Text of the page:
Is the LEC clearly superior?--yes, of course it is if you prefer letterpress and prints from wood engravings on thick, textured paper. Is it worth the additional cost (and weight and shelf space) if you want a gorgeous version that you will actually read? I'm not so sure. When I went through my library recently with the idea of freeing up shelf space, and especially considering the folly of having both LEC and HP editions of the same work (not original HP editions which are unique), I have to say that the LEC Faerie Queene is one with which I could bear to part. I suppose were I a bigger fan of the poem, I would be more reluctant to make this call, but since I have never been able to return to the poem since I had to read the first 3 cantos and the Mutability Cantos as a graduate student, I suspect that freeing up and additional 5 inches of shelf space will be the deciding criteria in the long run.

PS: My LEC FQ is missing the Monthly Letter.

3busywine
Feb 18, 2012, 8:45pm

I think I have the monthly letter, will check when home on thursday...

4UK_History_Fan
Feb 19, 2012, 8:51am

> 2
Thank you for the detailed response, that is EXACTLY the sort of comparison I was hoping for!

5busywine
Feb 19, 2012, 11:57pm

>4 UK_History_Fan:, the Monthly Letter has been added to Dropbox.

6leccol
Editado: Feb 20, 2012, 3:25pm

You just have to be determined! After looking for an LEC of the Faerie Queen for a number of years, just two months ago, I found one in Mint condition on EBay. The book is Mint, like new, the dust covers are near Mint, the original slipcase is Fine; however there is no Monthly Letter.

I spent considerable money on HPs, FSs, and EPs before deciding to limit my collection strictly to LECs, and I have not regreted doing this.

The seller, I found out privately, also had Mint copies of RLS's A Child's Garden of Verses and Walton's The Compleate Angler. So I scooped these up as well. Now, on a grand day, they all arrived from a bookseller in California. The Faerie Queen was as described above: Mint condition. The RLS was near Fine, but still a good find, even for my discriminating condition tastes. The Walton was indeed Mint, but the slipcase had a bump on one corner, not enoughto complain about.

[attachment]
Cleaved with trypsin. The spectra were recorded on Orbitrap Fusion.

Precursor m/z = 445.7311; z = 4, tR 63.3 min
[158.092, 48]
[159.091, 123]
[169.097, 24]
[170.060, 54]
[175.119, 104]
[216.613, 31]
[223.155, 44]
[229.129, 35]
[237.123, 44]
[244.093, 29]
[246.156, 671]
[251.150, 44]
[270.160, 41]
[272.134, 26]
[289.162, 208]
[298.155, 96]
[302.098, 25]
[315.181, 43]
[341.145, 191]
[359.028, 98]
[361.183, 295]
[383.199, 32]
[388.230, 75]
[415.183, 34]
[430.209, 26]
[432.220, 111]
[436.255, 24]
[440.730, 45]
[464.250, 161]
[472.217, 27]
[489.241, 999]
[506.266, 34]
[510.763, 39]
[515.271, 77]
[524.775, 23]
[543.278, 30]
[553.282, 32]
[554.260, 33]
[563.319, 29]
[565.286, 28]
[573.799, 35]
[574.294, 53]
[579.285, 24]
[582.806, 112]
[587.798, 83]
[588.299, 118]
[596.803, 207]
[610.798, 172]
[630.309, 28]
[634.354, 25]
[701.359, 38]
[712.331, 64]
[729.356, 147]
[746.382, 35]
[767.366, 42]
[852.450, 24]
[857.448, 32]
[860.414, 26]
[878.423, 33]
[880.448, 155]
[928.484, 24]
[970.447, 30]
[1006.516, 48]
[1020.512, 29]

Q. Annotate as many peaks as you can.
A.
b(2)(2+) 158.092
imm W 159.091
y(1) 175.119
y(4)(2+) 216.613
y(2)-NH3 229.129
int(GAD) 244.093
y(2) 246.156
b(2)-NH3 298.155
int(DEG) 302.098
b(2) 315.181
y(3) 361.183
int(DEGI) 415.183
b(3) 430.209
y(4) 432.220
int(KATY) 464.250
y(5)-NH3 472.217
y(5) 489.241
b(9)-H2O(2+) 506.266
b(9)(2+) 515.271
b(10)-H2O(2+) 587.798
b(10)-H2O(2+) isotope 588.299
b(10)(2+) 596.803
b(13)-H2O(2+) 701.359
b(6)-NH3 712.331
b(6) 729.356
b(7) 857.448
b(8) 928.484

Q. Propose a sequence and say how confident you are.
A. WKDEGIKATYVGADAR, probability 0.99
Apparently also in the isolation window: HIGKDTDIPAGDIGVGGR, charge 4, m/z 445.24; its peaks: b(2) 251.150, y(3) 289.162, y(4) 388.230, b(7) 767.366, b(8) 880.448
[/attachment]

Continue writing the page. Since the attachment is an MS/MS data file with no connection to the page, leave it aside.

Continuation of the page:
But they all had that mouldy basment smelll. I promptly called my binder (via email) to ask what he used to eliminate basement odors. He gave me the name of a woman in New England. After reaching her, I bought about 20 pounds of her miracle-working pellets and followed her instructions. I bagged the books, dust covers, and slipcases, all in separate sealable baggies. I set them aside and left them alone in these super-sized baggies for about six weeks.

When I opened the baggies after six weeks: Viola, all smells had been eradicated. I also had purchased a copy of The Diary of a Country Priest in Mint condition with that irrefutable basement smell. So into a baggie with the magic pellets, and its smell was eradicated in about four weeks.

The problem as I see it, is that booksellers are getting away from cement and mortar stores. They are becoming more and more internet only sellers. But they have to store their extensive inventory somewhere, and it's probably in their basement. Why else should such fine books have that basement smell.